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NDAA: Hedges, Ellsberg et al Take To Social Media Today To Fight Indefinite Detention Law

5:12 am in Uncategorized by David Segal

With a few noble exceptions, the mainstream media has failed to give the critical issue of “indefinite detention” the attention it deserves. Today we launch an effort to “hack” around them, and make sure Americans know about this extraordinary threat to our civil liberties and the Obama administration’s attempts to fight a federal court’s finding that indefinite detention is unconstitutional.

Lawyers, plaintiffs, and civil liberties advocates involved in the Hedges v. Obama lawsuit and other activism to fight the NDAA – otherwise known as the “indefinite detention” law — are taking to social media today in two ways.

1) Several will participate in an “Ask Me Anything” conversation today, Thursday, at noon on the website Reddit. All are welcome to participate at: http://www.reddit.com/r/IAmA/

Confirmed participants include Pulitzer Prize winning journalist Chris Hedges, Pentagon Papers leaker Daniel Ellsberg, and Revolution Truth director Tangerine Bolen (all plaintiffs); lawyers Bruce Afran and Carl Mayer; and Demand Progress executive director David Segal.

2) Demand Progress has launched a detain-your-friend Facebook app. It allows users to spread the alarm about indefinite detention by “detaining” their friends Facebook profile pictures — overlaying prison bars upon them and posting info to their Facebook walls about indefinite detention and how to fight it. Internet users can visit DefeatNDAA.com to “detain” their friends.

Indefinite detention was passed as part of the fiscal 2012 National Defense Authorization Act and signed into law by President Obama on New Years Eve, 2011. It would allow the military to detain civilians — even Americans — indefinitely and without charge or trial.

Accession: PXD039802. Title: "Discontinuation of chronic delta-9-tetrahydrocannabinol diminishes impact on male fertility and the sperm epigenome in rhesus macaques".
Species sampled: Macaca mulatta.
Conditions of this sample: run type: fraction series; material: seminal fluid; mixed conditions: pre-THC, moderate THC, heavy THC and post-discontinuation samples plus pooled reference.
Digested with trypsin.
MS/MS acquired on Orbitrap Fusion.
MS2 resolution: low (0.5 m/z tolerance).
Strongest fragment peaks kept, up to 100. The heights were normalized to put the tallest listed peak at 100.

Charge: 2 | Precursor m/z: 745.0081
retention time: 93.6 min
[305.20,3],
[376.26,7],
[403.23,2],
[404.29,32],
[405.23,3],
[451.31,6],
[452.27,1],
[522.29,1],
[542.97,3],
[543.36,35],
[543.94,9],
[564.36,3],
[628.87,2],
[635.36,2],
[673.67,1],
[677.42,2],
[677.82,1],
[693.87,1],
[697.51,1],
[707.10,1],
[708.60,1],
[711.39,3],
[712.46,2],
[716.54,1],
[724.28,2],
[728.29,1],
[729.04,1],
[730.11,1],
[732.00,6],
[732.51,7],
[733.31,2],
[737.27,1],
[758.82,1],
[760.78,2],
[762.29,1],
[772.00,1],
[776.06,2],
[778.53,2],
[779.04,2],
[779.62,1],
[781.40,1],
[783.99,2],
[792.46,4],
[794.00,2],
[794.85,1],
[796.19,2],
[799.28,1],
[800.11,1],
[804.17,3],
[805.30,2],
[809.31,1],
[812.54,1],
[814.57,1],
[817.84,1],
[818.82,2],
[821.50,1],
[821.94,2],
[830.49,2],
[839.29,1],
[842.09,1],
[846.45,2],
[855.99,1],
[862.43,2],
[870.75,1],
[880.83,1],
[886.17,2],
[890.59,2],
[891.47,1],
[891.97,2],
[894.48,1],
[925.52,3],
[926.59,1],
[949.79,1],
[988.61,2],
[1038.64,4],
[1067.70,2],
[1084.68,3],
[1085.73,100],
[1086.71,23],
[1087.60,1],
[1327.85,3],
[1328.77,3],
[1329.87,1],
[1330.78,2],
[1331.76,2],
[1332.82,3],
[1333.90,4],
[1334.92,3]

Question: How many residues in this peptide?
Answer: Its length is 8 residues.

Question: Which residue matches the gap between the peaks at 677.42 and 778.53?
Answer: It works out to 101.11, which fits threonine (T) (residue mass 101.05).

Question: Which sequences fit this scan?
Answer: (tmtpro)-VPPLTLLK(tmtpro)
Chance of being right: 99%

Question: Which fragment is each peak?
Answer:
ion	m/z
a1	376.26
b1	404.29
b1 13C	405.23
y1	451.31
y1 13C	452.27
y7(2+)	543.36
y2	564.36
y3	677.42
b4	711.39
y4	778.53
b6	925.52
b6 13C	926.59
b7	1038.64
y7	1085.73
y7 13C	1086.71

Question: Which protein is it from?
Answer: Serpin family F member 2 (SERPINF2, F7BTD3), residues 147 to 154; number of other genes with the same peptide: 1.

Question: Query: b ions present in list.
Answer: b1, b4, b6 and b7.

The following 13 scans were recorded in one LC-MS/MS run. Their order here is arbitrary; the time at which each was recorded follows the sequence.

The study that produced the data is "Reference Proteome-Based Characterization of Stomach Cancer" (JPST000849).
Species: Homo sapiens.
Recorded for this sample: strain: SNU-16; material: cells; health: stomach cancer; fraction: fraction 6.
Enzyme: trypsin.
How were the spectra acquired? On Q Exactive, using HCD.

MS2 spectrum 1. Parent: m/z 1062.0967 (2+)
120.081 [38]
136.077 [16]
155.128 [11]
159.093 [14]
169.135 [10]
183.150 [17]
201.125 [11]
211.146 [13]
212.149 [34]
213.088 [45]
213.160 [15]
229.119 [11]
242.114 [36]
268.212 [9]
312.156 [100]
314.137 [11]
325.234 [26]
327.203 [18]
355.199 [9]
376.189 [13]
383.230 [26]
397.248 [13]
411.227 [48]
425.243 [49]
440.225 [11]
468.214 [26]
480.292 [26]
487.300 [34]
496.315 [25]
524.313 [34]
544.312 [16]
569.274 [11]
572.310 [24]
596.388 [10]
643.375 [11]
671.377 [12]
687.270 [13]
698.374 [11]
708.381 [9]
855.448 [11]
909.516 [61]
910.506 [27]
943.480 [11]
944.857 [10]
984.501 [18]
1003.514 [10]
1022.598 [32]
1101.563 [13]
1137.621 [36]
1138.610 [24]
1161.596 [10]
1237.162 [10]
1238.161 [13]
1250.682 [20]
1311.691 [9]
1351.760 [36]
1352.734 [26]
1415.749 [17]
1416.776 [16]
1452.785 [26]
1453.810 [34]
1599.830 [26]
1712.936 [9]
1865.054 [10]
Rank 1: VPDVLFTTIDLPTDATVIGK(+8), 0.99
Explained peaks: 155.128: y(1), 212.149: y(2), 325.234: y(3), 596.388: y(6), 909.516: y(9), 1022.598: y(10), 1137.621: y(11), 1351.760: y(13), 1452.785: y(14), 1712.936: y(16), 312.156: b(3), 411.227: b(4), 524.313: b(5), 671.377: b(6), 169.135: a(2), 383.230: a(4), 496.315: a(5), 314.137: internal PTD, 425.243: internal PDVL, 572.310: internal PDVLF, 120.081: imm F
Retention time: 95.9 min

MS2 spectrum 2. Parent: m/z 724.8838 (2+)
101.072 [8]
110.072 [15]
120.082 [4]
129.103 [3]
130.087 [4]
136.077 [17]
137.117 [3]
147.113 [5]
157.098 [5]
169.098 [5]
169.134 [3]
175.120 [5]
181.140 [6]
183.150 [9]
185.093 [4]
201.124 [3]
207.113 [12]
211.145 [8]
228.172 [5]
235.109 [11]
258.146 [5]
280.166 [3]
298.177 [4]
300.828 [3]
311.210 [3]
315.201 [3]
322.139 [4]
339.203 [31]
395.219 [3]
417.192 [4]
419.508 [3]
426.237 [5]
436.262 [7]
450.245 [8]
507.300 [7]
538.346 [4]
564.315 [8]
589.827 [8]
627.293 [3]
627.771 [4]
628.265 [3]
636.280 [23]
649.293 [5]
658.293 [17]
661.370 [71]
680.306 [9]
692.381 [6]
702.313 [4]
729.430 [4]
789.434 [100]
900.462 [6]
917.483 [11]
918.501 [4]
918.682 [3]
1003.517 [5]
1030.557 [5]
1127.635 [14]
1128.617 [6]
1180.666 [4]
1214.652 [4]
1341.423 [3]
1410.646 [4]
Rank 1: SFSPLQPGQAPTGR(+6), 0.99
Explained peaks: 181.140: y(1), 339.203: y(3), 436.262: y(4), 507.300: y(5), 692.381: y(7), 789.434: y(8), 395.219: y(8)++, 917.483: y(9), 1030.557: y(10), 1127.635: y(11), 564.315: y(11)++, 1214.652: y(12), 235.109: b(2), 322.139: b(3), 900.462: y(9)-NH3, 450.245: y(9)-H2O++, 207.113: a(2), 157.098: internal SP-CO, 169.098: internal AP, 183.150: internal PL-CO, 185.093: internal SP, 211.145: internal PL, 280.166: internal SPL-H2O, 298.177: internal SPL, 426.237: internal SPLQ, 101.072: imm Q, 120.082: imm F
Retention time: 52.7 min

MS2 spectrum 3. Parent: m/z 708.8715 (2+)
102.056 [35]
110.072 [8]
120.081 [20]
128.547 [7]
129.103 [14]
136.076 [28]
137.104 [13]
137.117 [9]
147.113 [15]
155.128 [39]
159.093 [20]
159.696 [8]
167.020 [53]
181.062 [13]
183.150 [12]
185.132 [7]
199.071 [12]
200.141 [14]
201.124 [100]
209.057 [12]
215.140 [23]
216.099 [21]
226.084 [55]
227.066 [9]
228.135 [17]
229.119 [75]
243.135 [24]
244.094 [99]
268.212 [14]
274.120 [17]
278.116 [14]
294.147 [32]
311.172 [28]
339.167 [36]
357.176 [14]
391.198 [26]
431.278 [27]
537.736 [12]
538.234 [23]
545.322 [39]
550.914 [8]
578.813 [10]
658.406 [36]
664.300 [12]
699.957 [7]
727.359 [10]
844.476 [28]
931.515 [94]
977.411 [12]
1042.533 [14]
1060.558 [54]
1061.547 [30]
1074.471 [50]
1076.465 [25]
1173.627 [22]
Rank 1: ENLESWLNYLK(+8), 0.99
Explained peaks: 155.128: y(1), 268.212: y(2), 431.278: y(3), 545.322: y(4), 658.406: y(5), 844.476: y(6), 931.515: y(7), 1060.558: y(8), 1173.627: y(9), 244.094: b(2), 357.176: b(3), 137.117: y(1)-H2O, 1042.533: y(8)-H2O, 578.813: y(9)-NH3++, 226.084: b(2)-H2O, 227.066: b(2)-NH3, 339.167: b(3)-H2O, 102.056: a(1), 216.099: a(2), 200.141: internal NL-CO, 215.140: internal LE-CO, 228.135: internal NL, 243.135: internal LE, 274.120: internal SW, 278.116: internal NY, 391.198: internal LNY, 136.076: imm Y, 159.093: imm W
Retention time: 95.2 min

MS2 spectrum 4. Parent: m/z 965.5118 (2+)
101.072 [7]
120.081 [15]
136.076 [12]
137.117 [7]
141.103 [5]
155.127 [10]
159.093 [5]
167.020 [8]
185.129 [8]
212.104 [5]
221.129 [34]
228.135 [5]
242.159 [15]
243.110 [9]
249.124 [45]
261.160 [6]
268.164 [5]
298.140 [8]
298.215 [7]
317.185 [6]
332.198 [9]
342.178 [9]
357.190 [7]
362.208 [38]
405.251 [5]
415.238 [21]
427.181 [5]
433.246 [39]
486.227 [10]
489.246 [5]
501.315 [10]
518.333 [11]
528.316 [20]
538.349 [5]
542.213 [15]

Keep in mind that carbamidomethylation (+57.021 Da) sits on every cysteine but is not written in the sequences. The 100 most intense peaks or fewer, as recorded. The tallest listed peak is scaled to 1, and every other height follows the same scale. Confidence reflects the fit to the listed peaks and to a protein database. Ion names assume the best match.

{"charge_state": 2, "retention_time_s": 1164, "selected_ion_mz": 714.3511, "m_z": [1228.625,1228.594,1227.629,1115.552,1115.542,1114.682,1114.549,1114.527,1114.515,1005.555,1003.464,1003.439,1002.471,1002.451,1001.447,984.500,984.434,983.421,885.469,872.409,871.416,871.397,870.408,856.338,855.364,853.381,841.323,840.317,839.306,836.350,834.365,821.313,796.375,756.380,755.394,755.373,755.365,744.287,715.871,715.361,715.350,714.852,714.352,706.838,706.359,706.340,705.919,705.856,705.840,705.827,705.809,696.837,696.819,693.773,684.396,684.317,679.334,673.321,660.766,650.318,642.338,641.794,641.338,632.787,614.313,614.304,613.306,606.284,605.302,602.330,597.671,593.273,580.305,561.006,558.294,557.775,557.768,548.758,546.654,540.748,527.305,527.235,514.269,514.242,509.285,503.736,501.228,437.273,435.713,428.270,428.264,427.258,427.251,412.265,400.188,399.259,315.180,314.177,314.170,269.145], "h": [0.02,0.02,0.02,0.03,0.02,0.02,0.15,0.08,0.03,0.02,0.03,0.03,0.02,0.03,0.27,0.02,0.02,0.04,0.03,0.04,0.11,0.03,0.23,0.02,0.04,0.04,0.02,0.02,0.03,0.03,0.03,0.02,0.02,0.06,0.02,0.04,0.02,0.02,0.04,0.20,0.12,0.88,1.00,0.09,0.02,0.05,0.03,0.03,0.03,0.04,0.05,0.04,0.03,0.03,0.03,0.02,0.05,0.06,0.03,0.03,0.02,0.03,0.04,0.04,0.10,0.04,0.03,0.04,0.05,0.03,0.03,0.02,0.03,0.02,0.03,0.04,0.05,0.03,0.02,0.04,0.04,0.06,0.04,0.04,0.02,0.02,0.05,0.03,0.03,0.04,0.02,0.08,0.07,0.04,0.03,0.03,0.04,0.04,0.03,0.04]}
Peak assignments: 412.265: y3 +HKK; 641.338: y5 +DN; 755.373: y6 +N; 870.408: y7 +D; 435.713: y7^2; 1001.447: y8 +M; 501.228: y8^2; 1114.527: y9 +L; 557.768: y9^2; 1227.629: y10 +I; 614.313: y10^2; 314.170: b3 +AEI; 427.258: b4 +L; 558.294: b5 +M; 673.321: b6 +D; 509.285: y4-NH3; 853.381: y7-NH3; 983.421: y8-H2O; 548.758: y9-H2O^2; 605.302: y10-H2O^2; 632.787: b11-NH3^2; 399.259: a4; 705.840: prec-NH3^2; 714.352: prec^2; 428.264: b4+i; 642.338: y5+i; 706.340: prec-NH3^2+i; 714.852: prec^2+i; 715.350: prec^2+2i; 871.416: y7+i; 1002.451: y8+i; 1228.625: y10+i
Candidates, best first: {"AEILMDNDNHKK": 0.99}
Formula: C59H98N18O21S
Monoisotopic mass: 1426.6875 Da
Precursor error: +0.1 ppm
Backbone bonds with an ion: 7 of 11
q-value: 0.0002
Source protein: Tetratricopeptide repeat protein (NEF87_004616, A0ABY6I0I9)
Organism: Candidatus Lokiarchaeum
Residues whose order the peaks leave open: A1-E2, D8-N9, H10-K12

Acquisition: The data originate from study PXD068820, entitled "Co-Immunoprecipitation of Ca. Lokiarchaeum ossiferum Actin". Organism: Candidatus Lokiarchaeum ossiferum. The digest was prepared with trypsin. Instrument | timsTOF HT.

The provision being fought (Section 1021 of the NDAA) suspends due process and seriously threatens First Amendment rights. Judge Katherine Forrest ruled entirely in favor of the plaintiffs earlier this month, calling Section 1021 completely unconstitutional and granting a permanent injunction against its enforcement..

The Obama DOJ has vigorously opposed these efforts, and immediately appealed her ruling and requested an emergency stay on the injunction – claiming the US would incur “irreparable harm” if the president lost the power to use Section 1021 – and detain anyone, anywhere “until the end of hostilities” on a whim. This case will probably make its way to the Supreme Court.

Judge Strikes Down Indefinite Detention: Tell Obama To Stop Supporting This Wretched Law

10:18 pm in Uncategorized by David Segal

 

We just won the lawsuit against Obama et al over the indefinite detention provisions of the fiscal 2012 National Defense Authorization Act. These provisions represented a blatant violation of due process and First Amendment rights, and plaintiffs argued that they were already having a chilling effect on journalists and activists.

The NDAA included a clause which afforded the military the power to detain civilians — even Americans — indefinitely, without charge or trial, if they are accused of certain anti-state crimes or are accused of “substantially supporting” those accused of said crimes or forces associated therewith.    If that sounds tortuous and nebulous it’s because it is: What the heck does “substantially support” or “associated force” even mean?

You can urge Obama not to appeal the ruling by clicking here.

In a sweeping 112-page ruling (which I’ve not yet read in full) Judge Katherine Forrest issued a permanent injunction against the use of such powers.  Here’s Reuters:

A federal judge made permanent on Wednesday her order blocking enforcement of a U.S. law’s provision that authorizes military detention for people deemed to have “substantially supported” al Qaeda, the Taliban or “associated forces.”

U.S. District Judge Katherine Forrest in Manhattan had ruled in May in favor of non-profit groups and reporters whose work relates to conflicts in the Middle East and who said they feared being detained under a section of the law, signed by President Barack Obama in December.